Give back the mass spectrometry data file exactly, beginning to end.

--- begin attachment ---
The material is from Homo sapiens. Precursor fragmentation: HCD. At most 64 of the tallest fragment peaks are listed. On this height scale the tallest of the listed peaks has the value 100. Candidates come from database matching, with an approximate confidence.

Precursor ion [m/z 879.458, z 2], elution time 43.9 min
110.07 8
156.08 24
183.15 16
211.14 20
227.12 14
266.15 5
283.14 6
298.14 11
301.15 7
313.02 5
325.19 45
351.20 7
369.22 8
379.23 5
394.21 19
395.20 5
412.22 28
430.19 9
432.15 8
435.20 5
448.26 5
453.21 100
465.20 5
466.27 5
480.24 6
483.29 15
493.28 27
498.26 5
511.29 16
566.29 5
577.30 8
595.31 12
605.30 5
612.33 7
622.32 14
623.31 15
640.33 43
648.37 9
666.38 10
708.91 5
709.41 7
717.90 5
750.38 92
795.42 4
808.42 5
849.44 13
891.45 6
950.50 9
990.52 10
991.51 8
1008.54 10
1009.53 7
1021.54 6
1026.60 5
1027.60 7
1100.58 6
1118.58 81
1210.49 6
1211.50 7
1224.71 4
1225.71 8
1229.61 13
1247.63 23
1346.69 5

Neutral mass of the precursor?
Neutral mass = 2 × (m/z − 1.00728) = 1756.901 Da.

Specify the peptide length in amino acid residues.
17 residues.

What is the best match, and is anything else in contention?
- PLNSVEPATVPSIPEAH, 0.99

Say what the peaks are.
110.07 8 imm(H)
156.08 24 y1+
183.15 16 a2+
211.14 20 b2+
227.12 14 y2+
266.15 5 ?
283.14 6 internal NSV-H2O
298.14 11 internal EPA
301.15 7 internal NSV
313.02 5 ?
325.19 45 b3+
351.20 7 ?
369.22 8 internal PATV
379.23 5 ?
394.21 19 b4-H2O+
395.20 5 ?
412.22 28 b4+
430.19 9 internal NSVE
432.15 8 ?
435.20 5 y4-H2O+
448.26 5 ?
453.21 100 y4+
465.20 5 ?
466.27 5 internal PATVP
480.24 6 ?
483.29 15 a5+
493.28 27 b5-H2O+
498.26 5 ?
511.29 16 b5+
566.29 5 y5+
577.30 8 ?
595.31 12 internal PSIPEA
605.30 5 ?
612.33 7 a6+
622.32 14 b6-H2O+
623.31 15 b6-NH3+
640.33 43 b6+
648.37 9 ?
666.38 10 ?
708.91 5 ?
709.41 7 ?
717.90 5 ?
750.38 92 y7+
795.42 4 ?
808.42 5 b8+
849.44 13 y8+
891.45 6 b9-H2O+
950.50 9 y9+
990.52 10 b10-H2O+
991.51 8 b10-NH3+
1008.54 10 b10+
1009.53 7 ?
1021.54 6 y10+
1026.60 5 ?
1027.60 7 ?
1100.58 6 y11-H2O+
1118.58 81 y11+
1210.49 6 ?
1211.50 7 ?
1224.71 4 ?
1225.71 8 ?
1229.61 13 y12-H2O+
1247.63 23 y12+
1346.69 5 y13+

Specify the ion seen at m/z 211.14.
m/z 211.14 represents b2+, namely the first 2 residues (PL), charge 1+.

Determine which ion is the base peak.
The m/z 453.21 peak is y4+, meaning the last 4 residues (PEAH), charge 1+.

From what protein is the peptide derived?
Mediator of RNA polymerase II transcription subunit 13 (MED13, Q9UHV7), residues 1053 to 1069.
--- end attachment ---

The material is from Homo sapiens. Precursor fragmentation: HCD. At most 64 of the tallest fragment peaks are listed. On this height scale the tallest of the listed peaks has the value 100. Candidates come from database matching, with an approximate confidence.

Precursor ion [m/z 879.458, z 2], elution time 43.9 min
110.07 8
156.08 24
183.15 16
211.14 20
227.12 14
266.15 5
283.14 6
298.14 11
301.15 7
313.02 5
325.19 45
351.20 7
369.22 8
379.23 5
394.21 19
395.20 5
412.22 28
430.19 9
432.15 8
435.20 5
448.26 5
453.21 100
465.20 5
466.27 5
480.24 6
483.29 15
493.28 27
498.26 5
511.29 16
566.29 5
577.30 8
595.31 12
605.30 5
612.33 7
622.32 14
623.31 15
640.33 43
648.37 9
666.38 10
708.91 5
709.41 7
717.90 5
750.38 92
795.42 4
808.42 5
849.44 13
891.45 6
950.50 9
990.52 10
991.51 8
1008.54 10
1009.53 7
1021.54 6
1026.60 5
1027.60 7
1100.58 6
1118.58 81
1210.49 6
1211.50 7
1224.71 4
1225.71 8
1229.61 13
1247.63 23
1346.69 5

Neutral mass of the precursor?
Neutral mass = 2 × (m/z − 1.00728) = 1756.901 Da.

Specify the peptide length in amino acid residues.
17 residues.

What is the best match, and is anything else in contention?
- PLNSVEPATVPSIPEAH, 0.99

Say what the peaks are.
110.07 8 imm(H)
156.08 24 y1+
183.15 16 a2+
211.14 20 b2+
227.12 14 y2+
266.15 5 ?
283.14 6 internal NSV-H2O
298.14 11 internal EPA
301.15 7 internal NSV
313.02 5 ?
325.19 45 b3+
351.20 7 ?
369.22 8 internal PATV
379.23 5 ?
394.21 19 b4-H2O+
395.20 5 ?
412.22 28 b4+
430.19 9 internal NSVE
432.15 8 ?
435.20 5 y4-H2O+
448.26 5 ?
453.21 100 y4+
465.20 5 ?
466.27 5 internal PATVP
480.24 6 ?
483.29 15 a5+
493.28 27 b5-H2O+
498.26 5 ?
511.29 16 b5+
566.29 5 y5+
577.30 8 ?
595.31 12 internal PSIPEA
605.30 5 ?
612.33 7 a6+
622.32 14 b6-H2O+
623.31 15 b6-NH3+
640.33 43 b6+
648.37 9 ?
666.38 10 ?
708.91 5 ?
709.41 7 ?
717.90 5 ?
750.38 92 y7+
795.42 4 ?
808.42 5 b8+
849.44 13 y8+
891.45 6 b9-H2O+
950.50 9 y9+
990.52 10 b10-H2O+
991.51 8 b10-NH3+
1008.54 10 b10+
1009.53 7 ?
1021.54 6 y10+
1026.60 5 ?
1027.60 7 ?
1100.58 6 y11-H2O+
1118.58 81 y11+
1210.49 6 ?
1211.50 7 ?
1224.71 4 ?
1225.71 8 ?
1229.61 13 y12-H2O+
1247.63 23 y12+
1346.69 5 y13+

Specify the ion seen at m/z 211.14.
m/z 211.14 represents b2+, namely the first 2 residues (PL), charge 1+.

Determine which ion is the base peak.
The m/z 453.21 peak is y4+, meaning the last 4 residues (PEAH), charge 1+.

From what protein is the peptide derived?
Mediator of RNA polymerase II transcription subunit 13 (MED13, Q9UHV7), residues 1053 to 1069.